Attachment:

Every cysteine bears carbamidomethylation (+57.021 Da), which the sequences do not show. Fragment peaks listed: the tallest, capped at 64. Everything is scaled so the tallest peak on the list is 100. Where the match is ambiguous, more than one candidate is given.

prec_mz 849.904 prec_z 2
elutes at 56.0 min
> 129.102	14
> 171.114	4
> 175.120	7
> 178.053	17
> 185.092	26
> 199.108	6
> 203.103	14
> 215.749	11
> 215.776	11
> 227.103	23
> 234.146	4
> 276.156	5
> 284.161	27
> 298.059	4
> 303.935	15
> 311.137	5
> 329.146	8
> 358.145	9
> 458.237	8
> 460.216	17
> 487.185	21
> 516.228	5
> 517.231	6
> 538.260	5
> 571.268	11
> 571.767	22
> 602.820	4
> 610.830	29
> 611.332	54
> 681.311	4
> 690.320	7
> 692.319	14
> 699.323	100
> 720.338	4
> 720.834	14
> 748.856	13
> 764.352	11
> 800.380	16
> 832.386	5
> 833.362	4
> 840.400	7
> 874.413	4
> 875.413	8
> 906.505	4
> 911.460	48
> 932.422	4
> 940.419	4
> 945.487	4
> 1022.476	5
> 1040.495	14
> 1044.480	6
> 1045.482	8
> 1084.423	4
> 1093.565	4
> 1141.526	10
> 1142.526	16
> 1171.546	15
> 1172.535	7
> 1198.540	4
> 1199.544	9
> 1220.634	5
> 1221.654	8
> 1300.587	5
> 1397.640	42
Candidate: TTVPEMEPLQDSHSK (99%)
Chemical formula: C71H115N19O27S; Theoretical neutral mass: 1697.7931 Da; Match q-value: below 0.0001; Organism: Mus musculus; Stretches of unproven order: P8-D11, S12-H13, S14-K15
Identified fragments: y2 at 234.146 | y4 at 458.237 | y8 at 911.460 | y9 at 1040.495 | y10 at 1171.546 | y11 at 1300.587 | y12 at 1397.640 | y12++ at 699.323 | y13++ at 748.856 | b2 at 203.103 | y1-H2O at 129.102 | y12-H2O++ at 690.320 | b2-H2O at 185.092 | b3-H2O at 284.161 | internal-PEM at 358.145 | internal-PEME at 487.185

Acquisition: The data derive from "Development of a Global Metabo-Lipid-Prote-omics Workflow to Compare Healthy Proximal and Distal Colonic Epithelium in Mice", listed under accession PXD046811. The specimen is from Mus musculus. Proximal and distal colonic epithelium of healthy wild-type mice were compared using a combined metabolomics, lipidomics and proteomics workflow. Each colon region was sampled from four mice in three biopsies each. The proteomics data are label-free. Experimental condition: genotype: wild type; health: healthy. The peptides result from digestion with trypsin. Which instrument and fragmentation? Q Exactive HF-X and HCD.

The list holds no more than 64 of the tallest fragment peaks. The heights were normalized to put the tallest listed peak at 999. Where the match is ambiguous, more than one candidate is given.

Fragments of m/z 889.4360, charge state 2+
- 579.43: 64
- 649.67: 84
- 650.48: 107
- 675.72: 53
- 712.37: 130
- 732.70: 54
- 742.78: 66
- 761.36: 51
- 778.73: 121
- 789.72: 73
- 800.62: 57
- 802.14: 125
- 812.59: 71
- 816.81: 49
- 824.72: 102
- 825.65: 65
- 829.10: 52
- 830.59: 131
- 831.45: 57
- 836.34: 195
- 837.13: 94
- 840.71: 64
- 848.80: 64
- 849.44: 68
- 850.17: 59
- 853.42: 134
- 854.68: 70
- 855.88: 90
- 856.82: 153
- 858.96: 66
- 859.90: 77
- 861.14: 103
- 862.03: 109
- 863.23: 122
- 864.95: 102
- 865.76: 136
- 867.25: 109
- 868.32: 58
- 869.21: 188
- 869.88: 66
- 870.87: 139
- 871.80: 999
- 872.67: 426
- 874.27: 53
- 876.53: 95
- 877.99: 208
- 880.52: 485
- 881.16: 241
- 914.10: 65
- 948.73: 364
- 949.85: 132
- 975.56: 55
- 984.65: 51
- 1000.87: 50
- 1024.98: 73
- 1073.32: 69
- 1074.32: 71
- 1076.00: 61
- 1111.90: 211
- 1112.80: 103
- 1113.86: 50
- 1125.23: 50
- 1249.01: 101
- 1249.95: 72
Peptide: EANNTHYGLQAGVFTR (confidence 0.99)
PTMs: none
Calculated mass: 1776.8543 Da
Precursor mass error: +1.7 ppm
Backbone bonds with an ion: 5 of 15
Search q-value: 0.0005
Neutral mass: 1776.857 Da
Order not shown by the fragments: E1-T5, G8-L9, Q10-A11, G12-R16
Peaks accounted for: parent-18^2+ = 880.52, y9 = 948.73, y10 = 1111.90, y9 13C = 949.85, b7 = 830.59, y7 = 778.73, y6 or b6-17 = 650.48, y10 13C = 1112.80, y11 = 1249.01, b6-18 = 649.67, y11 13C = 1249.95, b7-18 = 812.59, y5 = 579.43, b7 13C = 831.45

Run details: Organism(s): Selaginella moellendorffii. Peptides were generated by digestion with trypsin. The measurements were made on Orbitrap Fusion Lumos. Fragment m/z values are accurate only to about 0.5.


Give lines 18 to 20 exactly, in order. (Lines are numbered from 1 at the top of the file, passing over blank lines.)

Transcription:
> 303.935	15
> 311.137	5
> 329.146	8